This discussion has been archived. No new comments can be posted.

Yellowstone Supervolcano Even Bigger Than We Realized

Comments Filter:
  • Here's to hoping they don't find any oil there, given the earthquakes it's caused in OK.

    • I was thinking to drill into the reservoir now to release pressure or perhaps drill lots of holes to pump water and create steam energy. Perhaps over time this would cool the magma into stone and reduce the reservoir size and increase distance to the surface.

      • by Twinbee ( 767046 ) on Thursday April 23, 2015 @05:44PM (#49541303) Homepage
        That's been mentioned before, but apparently the very act of drilling could weaken the structure to force it to erupt.

        Having said that, one might be able to drill from a decent angle to maintain structure integrity as I've shown here [imgur.com].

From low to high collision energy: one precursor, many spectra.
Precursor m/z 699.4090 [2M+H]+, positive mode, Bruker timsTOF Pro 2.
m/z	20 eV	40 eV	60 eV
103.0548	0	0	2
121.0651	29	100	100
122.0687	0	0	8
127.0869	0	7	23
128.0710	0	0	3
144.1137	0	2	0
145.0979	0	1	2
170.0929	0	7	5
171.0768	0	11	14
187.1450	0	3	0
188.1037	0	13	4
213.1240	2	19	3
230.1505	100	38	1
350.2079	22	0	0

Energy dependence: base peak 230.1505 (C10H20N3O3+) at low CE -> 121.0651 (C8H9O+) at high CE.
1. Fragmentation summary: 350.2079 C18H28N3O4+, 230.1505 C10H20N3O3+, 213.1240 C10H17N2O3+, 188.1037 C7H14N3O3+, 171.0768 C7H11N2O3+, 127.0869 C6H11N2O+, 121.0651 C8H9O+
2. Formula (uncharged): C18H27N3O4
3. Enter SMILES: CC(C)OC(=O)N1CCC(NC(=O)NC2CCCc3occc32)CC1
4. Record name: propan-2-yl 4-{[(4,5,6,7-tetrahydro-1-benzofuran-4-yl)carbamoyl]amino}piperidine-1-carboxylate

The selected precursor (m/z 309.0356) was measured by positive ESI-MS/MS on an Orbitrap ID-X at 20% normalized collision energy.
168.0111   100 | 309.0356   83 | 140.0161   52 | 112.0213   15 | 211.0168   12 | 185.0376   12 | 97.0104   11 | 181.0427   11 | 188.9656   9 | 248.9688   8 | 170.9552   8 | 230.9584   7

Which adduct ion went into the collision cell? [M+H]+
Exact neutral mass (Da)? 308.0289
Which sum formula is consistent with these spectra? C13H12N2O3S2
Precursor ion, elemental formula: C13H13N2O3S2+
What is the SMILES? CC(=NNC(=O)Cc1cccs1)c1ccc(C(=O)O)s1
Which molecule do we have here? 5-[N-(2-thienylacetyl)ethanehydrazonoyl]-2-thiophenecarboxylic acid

• Yes, carefully releasing pressure. That's half of it. AC below got the other half (not sure if he meant to).

          Lower the temperature. I was thinking fraking the perimeter would spread the heat and the surrounding earth is his heatsink...

          But what if the fracking fluid itself was some cryogenically refrigerated really cold shit? That's like, a triple whammy.

          Brilliant, or worst idea ever?

        • by MachineShedFred ( 621896 ) on Thursday April 23, 2015 @10:14PM (#49542849) Journal

          Be sure to save game first - you may need to re-load if you don't get it quite right.

        • by GNious ( 953874 ) on Friday April 24, 2015 @02:13AM (#49543555)

          Having said that, one might be able to drill from a decent angle to maintain structure integrity as I've shown here [imgur.com].

          I fully expected goatse or rickroll or something - very disappointed!